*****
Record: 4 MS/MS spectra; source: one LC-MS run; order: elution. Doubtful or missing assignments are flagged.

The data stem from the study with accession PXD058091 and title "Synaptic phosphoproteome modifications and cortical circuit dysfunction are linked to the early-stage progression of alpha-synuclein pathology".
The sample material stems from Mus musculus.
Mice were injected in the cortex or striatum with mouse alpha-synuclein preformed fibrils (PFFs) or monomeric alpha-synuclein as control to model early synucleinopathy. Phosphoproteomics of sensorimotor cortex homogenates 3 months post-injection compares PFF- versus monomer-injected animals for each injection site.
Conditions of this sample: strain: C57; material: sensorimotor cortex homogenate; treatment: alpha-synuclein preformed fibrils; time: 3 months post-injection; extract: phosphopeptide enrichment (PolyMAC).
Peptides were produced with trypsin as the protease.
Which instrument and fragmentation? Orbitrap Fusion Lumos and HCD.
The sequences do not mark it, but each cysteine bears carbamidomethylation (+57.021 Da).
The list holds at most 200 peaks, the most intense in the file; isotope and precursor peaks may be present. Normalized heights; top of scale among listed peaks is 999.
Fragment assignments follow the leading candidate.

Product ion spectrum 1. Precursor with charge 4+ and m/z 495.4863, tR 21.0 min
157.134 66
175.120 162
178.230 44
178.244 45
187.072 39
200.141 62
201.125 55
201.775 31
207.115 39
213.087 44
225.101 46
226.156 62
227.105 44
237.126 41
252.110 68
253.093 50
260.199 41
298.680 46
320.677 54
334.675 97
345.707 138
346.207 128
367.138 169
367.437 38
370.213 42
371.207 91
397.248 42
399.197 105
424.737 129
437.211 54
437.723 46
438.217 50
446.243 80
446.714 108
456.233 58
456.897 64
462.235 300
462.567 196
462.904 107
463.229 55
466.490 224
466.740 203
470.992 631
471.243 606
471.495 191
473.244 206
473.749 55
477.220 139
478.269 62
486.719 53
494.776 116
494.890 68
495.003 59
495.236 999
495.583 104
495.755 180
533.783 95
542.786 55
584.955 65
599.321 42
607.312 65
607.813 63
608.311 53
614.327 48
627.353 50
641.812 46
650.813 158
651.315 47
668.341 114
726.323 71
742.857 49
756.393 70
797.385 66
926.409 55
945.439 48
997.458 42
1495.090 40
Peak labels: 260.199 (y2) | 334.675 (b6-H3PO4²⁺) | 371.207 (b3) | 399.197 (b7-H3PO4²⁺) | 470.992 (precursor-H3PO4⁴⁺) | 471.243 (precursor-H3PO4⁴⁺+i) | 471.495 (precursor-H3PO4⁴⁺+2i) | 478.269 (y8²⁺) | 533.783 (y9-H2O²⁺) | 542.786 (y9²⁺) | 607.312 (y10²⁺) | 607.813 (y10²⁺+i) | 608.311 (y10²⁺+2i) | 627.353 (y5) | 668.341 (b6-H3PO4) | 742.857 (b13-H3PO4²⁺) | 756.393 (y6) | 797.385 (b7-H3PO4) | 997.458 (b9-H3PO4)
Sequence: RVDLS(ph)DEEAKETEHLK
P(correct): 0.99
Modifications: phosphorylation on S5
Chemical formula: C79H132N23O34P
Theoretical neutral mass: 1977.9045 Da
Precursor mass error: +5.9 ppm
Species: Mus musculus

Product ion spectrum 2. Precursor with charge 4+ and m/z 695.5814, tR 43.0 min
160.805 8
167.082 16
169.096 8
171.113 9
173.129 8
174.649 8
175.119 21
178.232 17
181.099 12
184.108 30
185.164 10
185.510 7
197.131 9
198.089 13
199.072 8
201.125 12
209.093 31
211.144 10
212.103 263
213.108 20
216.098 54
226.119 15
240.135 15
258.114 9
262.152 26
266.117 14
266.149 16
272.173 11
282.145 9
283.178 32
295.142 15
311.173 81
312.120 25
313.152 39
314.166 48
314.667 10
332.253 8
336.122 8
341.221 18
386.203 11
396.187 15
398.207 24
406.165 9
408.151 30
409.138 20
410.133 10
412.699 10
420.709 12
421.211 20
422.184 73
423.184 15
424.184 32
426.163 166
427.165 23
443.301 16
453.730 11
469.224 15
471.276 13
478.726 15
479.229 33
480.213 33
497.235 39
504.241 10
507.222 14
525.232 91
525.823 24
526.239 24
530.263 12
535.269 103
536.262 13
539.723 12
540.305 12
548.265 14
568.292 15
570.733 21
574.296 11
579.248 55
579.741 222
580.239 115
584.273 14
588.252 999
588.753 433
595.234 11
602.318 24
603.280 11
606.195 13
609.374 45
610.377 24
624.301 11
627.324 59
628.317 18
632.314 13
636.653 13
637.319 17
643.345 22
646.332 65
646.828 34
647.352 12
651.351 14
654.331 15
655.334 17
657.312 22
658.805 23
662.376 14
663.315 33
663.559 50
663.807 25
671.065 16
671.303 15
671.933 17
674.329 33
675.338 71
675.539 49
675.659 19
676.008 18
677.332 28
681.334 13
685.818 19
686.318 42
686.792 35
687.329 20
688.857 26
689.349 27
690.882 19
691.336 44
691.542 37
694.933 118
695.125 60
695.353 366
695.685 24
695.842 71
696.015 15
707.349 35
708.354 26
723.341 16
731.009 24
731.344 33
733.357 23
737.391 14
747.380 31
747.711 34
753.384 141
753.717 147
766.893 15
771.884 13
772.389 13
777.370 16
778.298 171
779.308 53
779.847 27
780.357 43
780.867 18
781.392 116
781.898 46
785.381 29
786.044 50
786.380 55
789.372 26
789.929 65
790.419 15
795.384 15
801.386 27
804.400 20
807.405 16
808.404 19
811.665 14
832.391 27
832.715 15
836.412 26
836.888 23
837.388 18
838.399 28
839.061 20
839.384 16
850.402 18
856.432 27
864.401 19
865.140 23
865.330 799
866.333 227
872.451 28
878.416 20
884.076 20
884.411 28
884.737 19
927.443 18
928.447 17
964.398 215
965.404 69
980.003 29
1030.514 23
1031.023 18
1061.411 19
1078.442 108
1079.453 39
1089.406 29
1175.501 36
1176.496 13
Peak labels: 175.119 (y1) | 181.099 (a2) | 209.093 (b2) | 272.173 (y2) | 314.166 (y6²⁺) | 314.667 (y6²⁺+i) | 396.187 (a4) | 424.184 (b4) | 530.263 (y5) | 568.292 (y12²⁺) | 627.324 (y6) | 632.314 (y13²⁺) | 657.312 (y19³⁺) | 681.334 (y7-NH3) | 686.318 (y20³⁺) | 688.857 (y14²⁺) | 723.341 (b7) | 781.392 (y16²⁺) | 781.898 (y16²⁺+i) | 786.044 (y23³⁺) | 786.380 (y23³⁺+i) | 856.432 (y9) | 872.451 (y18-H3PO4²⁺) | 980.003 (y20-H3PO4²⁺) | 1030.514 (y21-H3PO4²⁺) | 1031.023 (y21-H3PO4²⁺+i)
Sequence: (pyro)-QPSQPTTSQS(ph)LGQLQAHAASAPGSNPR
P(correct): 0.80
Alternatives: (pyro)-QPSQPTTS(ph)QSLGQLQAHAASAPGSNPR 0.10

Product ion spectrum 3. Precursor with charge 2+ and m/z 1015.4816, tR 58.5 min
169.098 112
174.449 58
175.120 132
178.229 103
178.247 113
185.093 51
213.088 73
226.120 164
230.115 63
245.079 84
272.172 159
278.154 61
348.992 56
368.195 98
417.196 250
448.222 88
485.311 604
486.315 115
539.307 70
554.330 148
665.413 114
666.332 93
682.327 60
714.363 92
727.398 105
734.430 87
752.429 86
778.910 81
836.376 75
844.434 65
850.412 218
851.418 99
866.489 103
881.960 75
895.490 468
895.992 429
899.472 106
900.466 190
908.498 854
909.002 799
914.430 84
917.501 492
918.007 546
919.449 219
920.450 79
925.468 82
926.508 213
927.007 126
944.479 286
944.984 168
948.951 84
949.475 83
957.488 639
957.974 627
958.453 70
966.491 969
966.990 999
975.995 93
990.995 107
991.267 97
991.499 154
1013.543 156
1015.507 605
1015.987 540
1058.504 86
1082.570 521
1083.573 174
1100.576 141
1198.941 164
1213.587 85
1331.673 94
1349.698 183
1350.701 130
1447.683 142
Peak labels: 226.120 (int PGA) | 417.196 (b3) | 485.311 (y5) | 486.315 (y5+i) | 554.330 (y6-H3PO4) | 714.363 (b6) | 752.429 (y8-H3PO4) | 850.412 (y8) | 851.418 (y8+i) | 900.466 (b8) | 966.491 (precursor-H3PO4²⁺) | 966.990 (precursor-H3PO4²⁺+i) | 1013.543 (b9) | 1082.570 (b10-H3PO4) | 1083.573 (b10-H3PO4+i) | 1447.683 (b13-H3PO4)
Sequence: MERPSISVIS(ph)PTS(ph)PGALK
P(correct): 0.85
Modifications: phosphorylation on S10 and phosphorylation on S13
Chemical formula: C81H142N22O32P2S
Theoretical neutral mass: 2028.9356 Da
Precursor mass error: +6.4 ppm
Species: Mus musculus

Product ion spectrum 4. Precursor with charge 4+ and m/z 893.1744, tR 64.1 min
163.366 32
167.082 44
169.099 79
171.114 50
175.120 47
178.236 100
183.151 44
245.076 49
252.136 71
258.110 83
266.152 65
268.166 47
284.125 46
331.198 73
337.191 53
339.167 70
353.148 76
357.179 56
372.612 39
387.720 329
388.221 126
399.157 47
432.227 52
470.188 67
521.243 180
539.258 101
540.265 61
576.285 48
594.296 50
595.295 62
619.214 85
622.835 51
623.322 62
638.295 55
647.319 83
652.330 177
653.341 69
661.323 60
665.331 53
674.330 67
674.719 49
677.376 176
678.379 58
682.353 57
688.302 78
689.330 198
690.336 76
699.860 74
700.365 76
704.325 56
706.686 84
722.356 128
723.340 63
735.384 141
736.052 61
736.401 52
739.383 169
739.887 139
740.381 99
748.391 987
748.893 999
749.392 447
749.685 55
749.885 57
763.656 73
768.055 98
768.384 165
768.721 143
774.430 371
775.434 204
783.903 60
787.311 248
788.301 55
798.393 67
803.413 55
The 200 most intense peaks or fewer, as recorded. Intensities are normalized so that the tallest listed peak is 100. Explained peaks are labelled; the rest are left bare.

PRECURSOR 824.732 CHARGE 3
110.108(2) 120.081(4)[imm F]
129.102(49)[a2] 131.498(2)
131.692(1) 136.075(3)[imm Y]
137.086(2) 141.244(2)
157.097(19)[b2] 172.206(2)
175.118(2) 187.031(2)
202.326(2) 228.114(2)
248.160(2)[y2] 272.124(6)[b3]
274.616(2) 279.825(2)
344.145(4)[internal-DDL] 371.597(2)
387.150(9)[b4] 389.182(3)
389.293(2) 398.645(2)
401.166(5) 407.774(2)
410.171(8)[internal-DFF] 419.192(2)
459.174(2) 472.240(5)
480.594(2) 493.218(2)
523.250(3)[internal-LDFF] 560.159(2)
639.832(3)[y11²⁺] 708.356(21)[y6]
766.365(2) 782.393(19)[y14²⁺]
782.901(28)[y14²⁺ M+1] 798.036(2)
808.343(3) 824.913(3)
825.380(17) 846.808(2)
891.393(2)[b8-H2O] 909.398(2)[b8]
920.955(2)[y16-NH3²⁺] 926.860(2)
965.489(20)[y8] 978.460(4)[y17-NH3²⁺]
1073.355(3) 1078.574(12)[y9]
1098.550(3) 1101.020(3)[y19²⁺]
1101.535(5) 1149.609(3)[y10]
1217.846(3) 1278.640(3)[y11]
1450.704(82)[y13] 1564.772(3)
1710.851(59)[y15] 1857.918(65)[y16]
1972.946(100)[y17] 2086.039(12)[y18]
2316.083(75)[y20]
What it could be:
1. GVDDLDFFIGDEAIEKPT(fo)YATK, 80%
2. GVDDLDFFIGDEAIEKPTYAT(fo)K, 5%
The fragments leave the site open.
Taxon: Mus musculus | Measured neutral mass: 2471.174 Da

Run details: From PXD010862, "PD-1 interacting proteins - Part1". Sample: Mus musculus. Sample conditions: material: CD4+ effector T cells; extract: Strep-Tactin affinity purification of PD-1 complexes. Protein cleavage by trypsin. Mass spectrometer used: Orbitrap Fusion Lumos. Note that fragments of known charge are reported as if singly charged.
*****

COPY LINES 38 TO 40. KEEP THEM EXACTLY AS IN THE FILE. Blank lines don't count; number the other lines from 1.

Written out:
397.248 42
399.197 105
424.737 129